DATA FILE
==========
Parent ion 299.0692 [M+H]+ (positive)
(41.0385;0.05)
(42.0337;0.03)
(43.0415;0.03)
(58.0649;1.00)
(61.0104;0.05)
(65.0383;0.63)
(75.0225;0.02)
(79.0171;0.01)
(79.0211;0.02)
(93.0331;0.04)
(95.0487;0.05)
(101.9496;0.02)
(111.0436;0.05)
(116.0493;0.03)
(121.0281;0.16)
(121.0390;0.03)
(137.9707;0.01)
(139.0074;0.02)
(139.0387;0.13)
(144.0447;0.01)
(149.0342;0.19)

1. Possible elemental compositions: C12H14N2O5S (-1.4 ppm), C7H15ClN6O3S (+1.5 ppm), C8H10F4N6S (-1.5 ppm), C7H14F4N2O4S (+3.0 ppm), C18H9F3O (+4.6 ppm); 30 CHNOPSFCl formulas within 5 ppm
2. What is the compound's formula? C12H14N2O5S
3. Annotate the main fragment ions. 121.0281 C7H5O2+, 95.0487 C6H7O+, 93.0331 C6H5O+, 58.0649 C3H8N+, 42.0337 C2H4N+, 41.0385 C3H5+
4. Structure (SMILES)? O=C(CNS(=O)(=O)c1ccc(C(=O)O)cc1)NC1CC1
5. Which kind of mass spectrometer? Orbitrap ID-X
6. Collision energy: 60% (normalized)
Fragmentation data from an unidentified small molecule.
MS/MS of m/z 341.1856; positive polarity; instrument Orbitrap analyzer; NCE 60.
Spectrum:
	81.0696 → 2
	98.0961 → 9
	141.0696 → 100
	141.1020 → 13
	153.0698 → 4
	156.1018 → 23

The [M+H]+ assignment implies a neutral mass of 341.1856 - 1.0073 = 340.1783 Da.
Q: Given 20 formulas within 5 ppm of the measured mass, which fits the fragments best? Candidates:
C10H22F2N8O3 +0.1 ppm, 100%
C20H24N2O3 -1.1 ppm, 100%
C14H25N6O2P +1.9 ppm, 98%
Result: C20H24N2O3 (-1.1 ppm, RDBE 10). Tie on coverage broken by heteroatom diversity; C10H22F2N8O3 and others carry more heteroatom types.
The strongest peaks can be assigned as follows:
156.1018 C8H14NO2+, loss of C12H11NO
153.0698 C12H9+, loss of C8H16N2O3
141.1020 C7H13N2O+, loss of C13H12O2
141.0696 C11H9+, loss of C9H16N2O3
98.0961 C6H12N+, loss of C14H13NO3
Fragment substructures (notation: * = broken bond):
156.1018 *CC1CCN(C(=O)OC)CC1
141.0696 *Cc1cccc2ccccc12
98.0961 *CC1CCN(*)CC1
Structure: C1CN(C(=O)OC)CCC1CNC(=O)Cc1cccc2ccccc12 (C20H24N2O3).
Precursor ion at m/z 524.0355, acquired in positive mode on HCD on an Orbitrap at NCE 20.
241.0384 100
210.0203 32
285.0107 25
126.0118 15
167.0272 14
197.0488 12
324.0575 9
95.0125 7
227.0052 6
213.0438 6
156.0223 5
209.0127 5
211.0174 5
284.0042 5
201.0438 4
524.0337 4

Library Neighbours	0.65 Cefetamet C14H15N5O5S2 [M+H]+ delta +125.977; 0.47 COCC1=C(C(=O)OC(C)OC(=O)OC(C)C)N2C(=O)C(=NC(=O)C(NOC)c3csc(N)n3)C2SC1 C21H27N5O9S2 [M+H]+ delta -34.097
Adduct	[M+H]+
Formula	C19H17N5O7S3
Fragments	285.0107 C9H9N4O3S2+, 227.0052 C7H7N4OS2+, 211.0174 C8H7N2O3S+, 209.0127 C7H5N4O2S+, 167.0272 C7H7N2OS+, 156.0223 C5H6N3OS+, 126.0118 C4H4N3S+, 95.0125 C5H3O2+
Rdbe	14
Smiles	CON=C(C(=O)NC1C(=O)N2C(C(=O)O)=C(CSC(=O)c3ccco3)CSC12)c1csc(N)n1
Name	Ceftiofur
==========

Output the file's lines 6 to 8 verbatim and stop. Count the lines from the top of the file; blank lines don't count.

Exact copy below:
(61.0104;0.05)
(65.0383;0.63)
(75.0225;0.02)